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Publication numberUS3806919 A
Publication typeGrant
Publication dateApr 23, 1974
Filing dateMar 15, 1971
Priority dateMar 15, 1971
Publication numberUS 3806919 A, US 3806919A, US-A-3806919, US3806919 A, US3806919A
InventorsComey D
Original AssigneeLumatron Corp
Export CitationBiBTeX, EndNote, RefMan
External Links: USPTO, USPTO Assignment, Espacenet
Light organ
US 3806919 A
Abstract
A system for energizing lights in response to sound intensity includes a microphone feeding a detector amplifier stage which generates a signal representative of sound intensity. The output of the amplifier stage controls the switching of a phase-controlled power switch connected across one of two lamp filaments connected in series. As the intensity of one lamp increases with sound intensity, the intensity of the other decreases. Automatic gain control circuitry adjusts the gain of the amplifier stages such that the lighting effect is substantially the same response for sound changes, and it is independent of ambient sound level.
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Description  (OCR text may contain errors)

United States Patent [191 Comey LIGHT ORGAN 3,480,912 11/1969 Speeth 340/148 [75] Inventor: David L. Comey, Highland Park, Ill.

.Przmary Exammer--Harold l. Pitts Asslgneel Lumatl'on P Attorney, Agent, or FirmMurray A. Gleeson [22] Filed: Mar. 15, 1971 [21] Appl. No.: 124,412 [57] ABSTRAGT A system for energizing lights in response to sound intensity includes a microphone feeding a detector am- [52] 340/366 340/148 340/17! R plifier stage which generates a signal representative of [51] ll}!- Cl. sound i i y The output of the amplifier Stage [58] Field Of Search B 1 the switching of a phase controlled power Switch 6 connected across one of two lamp filaments con- [5 1 References cued nected in series. As the intensity of one lamp increases UNITED STATES PATENTS with sound intensity, the intensity of the other del,654,068 12/1927 Blattner., 340/148 R creases. Automatic gain control circuitry adjusts the 3,053,478 9/1962 Davenport 340/171 R gain of the amplifier stages such that the lighting ef- 3,292,085 12/1966 Black 340/17] R X fect is substantially same response for sound 316361515 H1972 Smth 340/148 changes, and it is independent of ambient sound level. 2,486,890 ll/l949 Stanmyre 340/l48 3,226,601 12/ 1965 Cramer 340/148 X 7 Claims, 3 Drawing Figures Pg w ER nsser CIRCUIT j4 oAA/vet') )0 LAMP PH) SE ,DETECTOR 0. c. AMPLIFIER AMPL/r-1ER" i g\2l5 j;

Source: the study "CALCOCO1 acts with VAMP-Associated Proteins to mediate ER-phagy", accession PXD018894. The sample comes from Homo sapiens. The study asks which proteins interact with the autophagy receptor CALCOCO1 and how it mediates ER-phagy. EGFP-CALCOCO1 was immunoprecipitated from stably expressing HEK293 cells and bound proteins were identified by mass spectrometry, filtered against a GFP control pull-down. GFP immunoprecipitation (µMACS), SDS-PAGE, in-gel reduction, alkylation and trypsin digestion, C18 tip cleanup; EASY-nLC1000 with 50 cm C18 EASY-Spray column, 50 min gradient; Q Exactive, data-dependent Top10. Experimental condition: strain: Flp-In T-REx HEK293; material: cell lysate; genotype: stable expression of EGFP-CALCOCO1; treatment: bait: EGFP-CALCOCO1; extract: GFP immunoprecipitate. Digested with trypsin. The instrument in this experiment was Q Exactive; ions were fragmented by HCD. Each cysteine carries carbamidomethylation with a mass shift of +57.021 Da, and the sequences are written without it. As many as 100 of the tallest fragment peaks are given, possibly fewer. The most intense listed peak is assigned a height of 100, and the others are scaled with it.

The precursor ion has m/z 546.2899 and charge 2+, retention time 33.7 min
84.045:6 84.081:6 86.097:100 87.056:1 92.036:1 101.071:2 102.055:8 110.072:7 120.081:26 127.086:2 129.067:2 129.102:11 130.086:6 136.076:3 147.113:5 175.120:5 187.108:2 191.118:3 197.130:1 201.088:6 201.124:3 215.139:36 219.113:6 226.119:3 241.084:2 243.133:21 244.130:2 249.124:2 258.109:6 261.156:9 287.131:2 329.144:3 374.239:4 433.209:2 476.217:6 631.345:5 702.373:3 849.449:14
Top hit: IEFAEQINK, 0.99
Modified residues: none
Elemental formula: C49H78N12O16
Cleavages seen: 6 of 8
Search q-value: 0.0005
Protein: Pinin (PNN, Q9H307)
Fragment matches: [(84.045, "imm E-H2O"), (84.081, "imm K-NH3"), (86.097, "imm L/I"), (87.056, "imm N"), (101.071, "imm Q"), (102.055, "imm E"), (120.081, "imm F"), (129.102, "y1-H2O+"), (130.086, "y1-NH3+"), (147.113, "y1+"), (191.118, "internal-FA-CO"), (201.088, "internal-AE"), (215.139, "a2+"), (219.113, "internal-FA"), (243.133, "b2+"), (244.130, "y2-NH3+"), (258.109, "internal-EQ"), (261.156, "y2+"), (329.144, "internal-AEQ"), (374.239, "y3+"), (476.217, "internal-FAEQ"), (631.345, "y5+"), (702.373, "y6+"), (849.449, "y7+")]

s w I 1 CH 3 Lu 5 17 LA MP AU TOMATIC GAIN 1 CONTROL PATENTEDAPR23 I974 IuNZSw l wzoxmosi JFK/w ds W, fMwo 6% W v This invention relates to a system for changing the intensity of lights so as to follow changes in intensity in sound.

Systems have been known for controlling lighting in response to sound. In one known system, a control element such as a silicon control rectifier is connected in series with a power source and lamps to be energized; and the power to the lamps is varied in response to an audio signal received from a microphone to control the conductivity of the silicon control rectifier and thus, to control the intensity of the lamps.

This prior system requires the use of a manual control element, such a potentiometer, to adjust the input to the silicon control rectifier in order to adapt the system to different ambient sound levels; and such manual adjustment is undesirable from the point of view of mass marketing such a system. Further, such control devices are usually more expensive than fixed components.

In addition, most prior lighting systems of the type with which the present invention is concerned illuminate one or more lamps in direct proportion to sound intensity; Some systems have a plurality of lamps all connected in parallel, and each lamp is provided-with its own flicker switch so as to create very randomly changing lighting effects. Such random changes in lighting intensity, such as artificially induced flicker in addition to modulating filament current, may be acceptable in a system designed to create psychedelic effects, but it is undesirable for the type of instrument with which the present invention is ned-namely, a light organ which can be used in a home or recreation area and one which is easily transportable.

SUMMARY OF THE INVENTION In the present invention, a crystal microphone is an integral part of the package, and it is responsive to a wide range of environmental sounds, ranging from low frequency voice sounds to-higher frequency sounds of the type produced by string instruments. The microphone feeds detector amplifier stage which generates a signal representative of the sound intensity picked up by the microphone. The output of the amplifier stage controls the switching of a phase controlled power switch, such as a silicon control rectifier, connected across the higher resistance of two lamp filaments, the filaments being connected in series across a rectifier bridge energized by a 60-hertz, ll7-volt power source as is available in an ordinary household supply wall socket.

As the instantaneous intensity of the sound increases, the phase switching of the silicon controlled rectifier advances, thereby causing the lower resistance lamp to become brighter and the higherresistance lamp to become correspondingly more dim. Automatic gain.control circuitry adjusts the gain of the amplifier stages such that the lighting effect is substantially the same for changes in sound intensity independent of ambient sound level.